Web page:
Rocna anchoring solution

Being at anchor is one of the most pleasant and satisfying parts of boating. You can drop the hook to get away from the crowds, avoid pricey marinas, shelter from a blow or just stop in a pretty creek to enjoy some lunch.

It can also be (as I have found) rather a stressful element of boating. With my rusty old CQR anchor and a measly 30 meters of chain, I could never truly relax at anchor. You would frequently find me bounding out of my berth in just my boxers in the middle of the night and leaping on deck, concerned we might be dragging up a bank somewhere or drifting off downriver.This is no way to get a restful nights sleep (or in a lot of cases, any sleep at all!).

So I started to research into the art of anchoring to get some sort of peace of mind from gaining a better understanding. After reading many reviews and many (many) posts on YBWs forums, I settled on the Rocna as a anchor.

Rocna PBO anchor comparison

Rocna PBO anchor comparison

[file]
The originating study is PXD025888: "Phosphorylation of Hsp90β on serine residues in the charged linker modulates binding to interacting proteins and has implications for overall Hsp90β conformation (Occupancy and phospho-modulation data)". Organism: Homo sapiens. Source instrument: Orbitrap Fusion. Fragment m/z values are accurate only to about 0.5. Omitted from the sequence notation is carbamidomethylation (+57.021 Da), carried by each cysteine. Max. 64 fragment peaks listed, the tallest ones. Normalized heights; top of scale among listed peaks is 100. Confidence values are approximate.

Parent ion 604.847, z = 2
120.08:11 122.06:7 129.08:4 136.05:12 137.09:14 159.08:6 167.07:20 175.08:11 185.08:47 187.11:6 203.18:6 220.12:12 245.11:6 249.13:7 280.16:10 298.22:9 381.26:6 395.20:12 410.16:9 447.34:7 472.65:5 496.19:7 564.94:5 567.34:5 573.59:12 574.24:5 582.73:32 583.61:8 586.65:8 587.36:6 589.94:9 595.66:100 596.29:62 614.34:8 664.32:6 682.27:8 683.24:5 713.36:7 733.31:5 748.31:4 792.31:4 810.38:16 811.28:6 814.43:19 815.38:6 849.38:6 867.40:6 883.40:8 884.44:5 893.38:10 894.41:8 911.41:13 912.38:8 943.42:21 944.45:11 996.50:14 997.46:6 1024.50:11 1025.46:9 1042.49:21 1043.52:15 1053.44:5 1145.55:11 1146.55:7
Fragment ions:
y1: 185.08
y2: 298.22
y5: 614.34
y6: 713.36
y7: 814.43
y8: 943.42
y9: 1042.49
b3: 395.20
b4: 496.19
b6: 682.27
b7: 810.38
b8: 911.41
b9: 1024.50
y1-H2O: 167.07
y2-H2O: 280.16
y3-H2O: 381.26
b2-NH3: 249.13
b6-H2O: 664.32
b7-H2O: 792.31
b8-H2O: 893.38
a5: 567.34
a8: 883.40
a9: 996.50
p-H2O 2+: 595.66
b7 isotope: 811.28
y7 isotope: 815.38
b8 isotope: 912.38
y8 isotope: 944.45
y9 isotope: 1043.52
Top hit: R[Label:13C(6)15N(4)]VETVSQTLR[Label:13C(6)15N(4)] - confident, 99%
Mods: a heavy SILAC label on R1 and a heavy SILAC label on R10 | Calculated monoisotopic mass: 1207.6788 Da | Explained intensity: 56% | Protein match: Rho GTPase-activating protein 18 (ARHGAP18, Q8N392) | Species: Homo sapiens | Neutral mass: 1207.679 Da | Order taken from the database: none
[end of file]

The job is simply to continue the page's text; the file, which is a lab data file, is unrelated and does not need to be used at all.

The chaps at Rocna (now in Canadian hands I understand) were more than happy to help with rafts of advice. The gear I settled on after the many emails going back and forth was as follows:

  • A Rocna 10kg anchor (lighter than my old CQR).
  • 40 meters of Grade 40 chain (sourced from the lovely people at Bradney Chain).
  • 50 meters of 14mm polyester 3 plait anchor rope to extend the chain if more scope is required. This was sourced from Timko ropes at a very keen price.
  • 10 meters of 10mm polyester 3 plait rope to act as a snubber if the rode is all chain.
  • Two high breaking strain Crosby G-209 shackles (a normal shackle of a diameter to fit through G40 chain will have less than a quarter of its breaking load making it a potential weak link). These were sourced from Technilift, again, very helpful.




The breaking strain throughout the rode and shackles is 4 tonnes, so plenty! The suggestion for using this kit is below:

  • The bottom is more important than the anchor, rode or boat! If there the bottom does not have good holding, now matter how good your gear is, you will still drag.
  • If anchoring for lunch, a scope of 3:1 is sufficient. 
  • If anchoring overnight, a scope of 5:1 is preferable.
  • If anchoring and a blow is expected, 7:1 is better.
  • If the rode is all chain, let out all your required scope and let the anchor set. Once the anchor is set, bring back in 10 meters of chain, tie on the end of the 10mm snubbing line, and let the 10 meters back out, leaving the chain slack and taking the load on the snubber. This will make the boat sit better at anchor and will cut down on snatching loads.